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Varadkar insists there’s no hard border around Dublin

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*Leo Varadkar in Ennis on Friday. Photograph: Martin Connolly

Taoiseach Leo Varadkar has dismissed the theory that a hard border exists around Dublin.

Since becoming Taoiseach in June 2017, Brexit has been a constant issue for Varadkar with constant uncertainty on whether there will be a border between the Republic of Ireland and Northern Ireland, tariffs and the affect on several businesses and industries who rely exporting to Britain.

Clare’s longest serving councillor, PJ Kelly is of the view that rural Ireland been left behind in the two years of Varadkar’s Government. “It has been totally abandoned, there is a hard border around Dublin,” he told The Clare Echo.

While the Fine Gael leader was in Ennis on Friday for the €6.5m opening of Scoil Chríost Rí, Cloughleigh, The Clare Echo was afforded a brief interview with the Taoiseach. When asked for his response on there being a hard border around Dublin and the lack of services in the county such as men and women whose lives hang in the balance enduring waits for ambulances and subsequent delays in being deployed to University Hospital Limerick as opposed to Ennis General Hospital, he responded.

“I dispute that. For a start I’m here in Scoil Chriost Rí, a massive investment in a brand new school in Ennis. I’m about to go to Limerick where I will be at Edwards LifeScieneces where 600 jobs are being created, the newest emergency department in the country is in Limerick and there has been enormous investment in the university there, there was no university there twenty years ago and the IT. I understand that people often feel that but if you look at the facts, take Co Clare for example there is 10,000 more people living here than there were ten years ago, unemployment is down by more than half and there has been a lot of investments in schools. What I would like people to be doing instead of being envious of other county to actually talk about the kind of things they would like to see happen in theirs”.

Despite investments at University Hospital Limerick, overcrowding peaked at a record 81 people on trolleys last Wednesday but Varadkar was instead keen to talk about how improvements have been made in other parts of the country.

“It is a really serious issue and a really bad problem, it comes at a time when overcrowding in the country as a whole is at a five year low and a time when some other hospital groups overcrowding is a record low, part of the solution is doing what we’ve been doing already which is increasing the budget and staff for the hospital every year and that’s been happening every year for four or five years, more beds and development which has been happening, 23 extra beds with 60 beds under construction. It should be perfectly clear to everyone that on its own that isn’t enough so you need to look at the wider health service in the region, maybe follow some of the examples that have been successful in other parts of the country like today for example there isn’t a single patient on a trolley in Letterkenny or Mullingar and a lot of that is better use of other hospitals like Nenagh and Ennis, much better use of primary care and making sure that once a patient gets into hospital they get their tests”.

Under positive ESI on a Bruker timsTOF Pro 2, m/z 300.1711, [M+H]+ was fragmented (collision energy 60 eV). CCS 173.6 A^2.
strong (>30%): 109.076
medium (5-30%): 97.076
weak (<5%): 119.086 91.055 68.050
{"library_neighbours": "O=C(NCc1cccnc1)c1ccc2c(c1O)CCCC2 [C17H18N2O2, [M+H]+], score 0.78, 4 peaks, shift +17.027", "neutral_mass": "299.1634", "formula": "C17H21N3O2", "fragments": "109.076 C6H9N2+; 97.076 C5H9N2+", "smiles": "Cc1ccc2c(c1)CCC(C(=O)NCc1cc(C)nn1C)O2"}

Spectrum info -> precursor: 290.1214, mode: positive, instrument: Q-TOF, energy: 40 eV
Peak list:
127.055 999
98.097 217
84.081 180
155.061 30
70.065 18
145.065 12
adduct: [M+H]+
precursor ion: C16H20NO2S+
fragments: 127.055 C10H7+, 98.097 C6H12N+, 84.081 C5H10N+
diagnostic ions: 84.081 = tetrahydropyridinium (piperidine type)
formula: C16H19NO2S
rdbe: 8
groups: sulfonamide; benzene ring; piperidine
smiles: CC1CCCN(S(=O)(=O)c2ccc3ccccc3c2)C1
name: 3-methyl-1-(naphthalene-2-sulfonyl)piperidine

“Whether it’s a crisis or an emergency or whatever you want to call it that doesn’t provide a solution, people are great at naming and blaming things, I’m interested in solutions and that’s what people in the region are interested in too,” the forty year old added.

When asked if such a solution would see an extension of opening hours at hospitals like Ennis and Nenagh, Varadkar was not dismissive of the notion. “Yes potentially, both good hospitals with good facilities so long as it’s appropriate and it’s the right sort of patient, one’s that need medical care and surgical care but not necessarily specialist care. There is definitely a case for expanding the MAU hours in both those hospitals. In doing things you have to be sure you can staff those hospitals adequately and safely, running anything 24 hours or extended hours can be a challenge and the last thing you want to do is reduce the quality and the standard. I do think it has to be part of the solution and more minor surgery, more outpatients being done in Ennis and Nenagh”.

Newmarket-on-Fergus native, Páraic McMahon is a freelance journalist and broadcaster currently working for numerous national and local publications including The Clare Echo, The Irish Examiner, The Irish Independent, The Irish Times, RTÉ, TheJournal.ie, The42.ie. A graduate of Mary Immaculate College, Páraic was previously employed by The Clare Herald and Clare FM. If you have a story, tip or some feedback for him then send an email to - paraic@clareecho.ie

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